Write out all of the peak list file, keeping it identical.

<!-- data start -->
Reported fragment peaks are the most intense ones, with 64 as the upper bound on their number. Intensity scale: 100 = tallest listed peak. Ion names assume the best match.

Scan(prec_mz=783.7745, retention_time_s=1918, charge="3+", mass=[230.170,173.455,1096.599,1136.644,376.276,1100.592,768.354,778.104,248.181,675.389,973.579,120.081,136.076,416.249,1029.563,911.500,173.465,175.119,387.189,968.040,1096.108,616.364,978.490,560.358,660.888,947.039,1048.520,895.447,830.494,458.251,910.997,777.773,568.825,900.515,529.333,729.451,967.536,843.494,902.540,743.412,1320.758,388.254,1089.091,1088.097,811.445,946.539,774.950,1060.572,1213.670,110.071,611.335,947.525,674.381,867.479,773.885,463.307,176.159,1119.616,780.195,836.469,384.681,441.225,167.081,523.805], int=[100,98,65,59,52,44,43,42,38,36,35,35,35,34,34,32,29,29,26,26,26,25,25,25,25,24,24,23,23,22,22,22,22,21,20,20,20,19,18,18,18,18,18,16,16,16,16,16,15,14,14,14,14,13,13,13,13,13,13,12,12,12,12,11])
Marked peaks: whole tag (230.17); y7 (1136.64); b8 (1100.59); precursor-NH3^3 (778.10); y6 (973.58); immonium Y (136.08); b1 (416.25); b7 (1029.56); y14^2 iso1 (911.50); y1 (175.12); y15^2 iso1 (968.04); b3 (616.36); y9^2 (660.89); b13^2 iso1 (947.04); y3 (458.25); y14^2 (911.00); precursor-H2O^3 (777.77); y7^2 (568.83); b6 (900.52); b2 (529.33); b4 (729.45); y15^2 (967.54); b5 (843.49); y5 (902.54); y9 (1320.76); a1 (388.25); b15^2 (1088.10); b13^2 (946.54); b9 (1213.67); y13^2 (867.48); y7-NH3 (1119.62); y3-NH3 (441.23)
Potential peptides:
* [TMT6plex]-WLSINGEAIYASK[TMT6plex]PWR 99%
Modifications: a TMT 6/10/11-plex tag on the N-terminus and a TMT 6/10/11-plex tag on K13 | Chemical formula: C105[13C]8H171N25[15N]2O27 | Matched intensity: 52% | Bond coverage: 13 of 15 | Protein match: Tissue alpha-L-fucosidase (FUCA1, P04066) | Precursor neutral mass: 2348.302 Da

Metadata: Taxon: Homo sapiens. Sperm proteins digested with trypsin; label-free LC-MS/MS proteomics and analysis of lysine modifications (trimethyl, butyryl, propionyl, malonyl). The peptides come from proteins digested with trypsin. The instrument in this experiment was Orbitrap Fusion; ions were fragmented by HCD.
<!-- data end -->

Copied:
Reported fragment peaks are the most intense ones, with 64 as the upper bound on their number. Intensity scale: 100 = tallest listed peak. Ion names assume the best match.

Scan(prec_mz=783.7745, retention_time_s=1918, charge="3+", mass=[230.170,173.455,1096.599,1136.644,376.276,1100.592,768.354,778.104,248.181,675.389,973.579,120.081,136.076,416.249,1029.563,911.500,173.465,175.119,387.189,968.040,1096.108,616.364,978.490,560.358,660.888,947.039,1048.520,895.447,830.494,458.251,910.997,777.773,568.825,900.515,529.333,729.451,967.536,843.494,902.540,743.412,1320.758,388.254,1089.091,1088.097,811.445,946.539,774.950,1060.572,1213.670,110.071,611.335,947.525,674.381,867.479,773.885,463.307,176.159,1119.616,780.195,836.469,384.681,441.225,167.081,523.805], int=[100,98,65,59,52,44,43,42,38,36,35,35,35,34,34,32,29,29,26,26,26,25,25,25,25,24,24,23,23,22,22,22,22,21,20,20,20,19,18,18,18,18,18,16,16,16,16,16,15,14,14,14,14,13,13,13,13,13,13,12,12,12,12,11])
Marked peaks: whole tag (230.17); y7 (1136.64); b8 (1100.59); precursor-NH3^3 (778.10); y6 (973.58); immonium Y (136.08); b1 (416.25); b7 (1029.56); y14^2 iso1 (911.50); y1 (175.12); y15^2 iso1 (968.04); b3 (616.36); y9^2 (660.89); b13^2 iso1 (947.04); y3 (458.25); y14^2 (911.00); precursor-H2O^3 (777.77); y7^2 (568.83); b6 (900.52); b2 (529.33); b4 (729.45); y15^2 (967.54); b5 (843.49); y5 (902.54); y9 (1320.76); a1 (388.25); b15^2 (1088.10); b13^2 (946.54); b9 (1213.67); y13^2 (867.48); y7-NH3 (1119.62); y3-NH3 (441.23)
Potential peptides:
* [TMT6plex]-WLSINGEAIYASK[TMT6plex]PWR 99%
Modifications: a TMT 6/10/11-plex tag on the N-terminus and a TMT 6/10/11-plex tag on K13 | Chemical formula: C105[13C]8H171N25[15N]2O27 | Matched intensity: 52% | Bond coverage: 13 of 15 | Protein match: Tissue alpha-L-fucosidase (FUCA1, P04066) | Precursor neutral mass: 2348.302 Da

Metadata: Taxon: Homo sapiens. Sperm proteins digested with trypsin; label-free LC-MS/MS proteomics and analysis of lysine modifications (trimethyl, butyryl, propionyl, malonyl). The peptides come from proteins digested with trypsin. The instrument in this experiment was Orbitrap Fusion; ions were fragmented by HCD.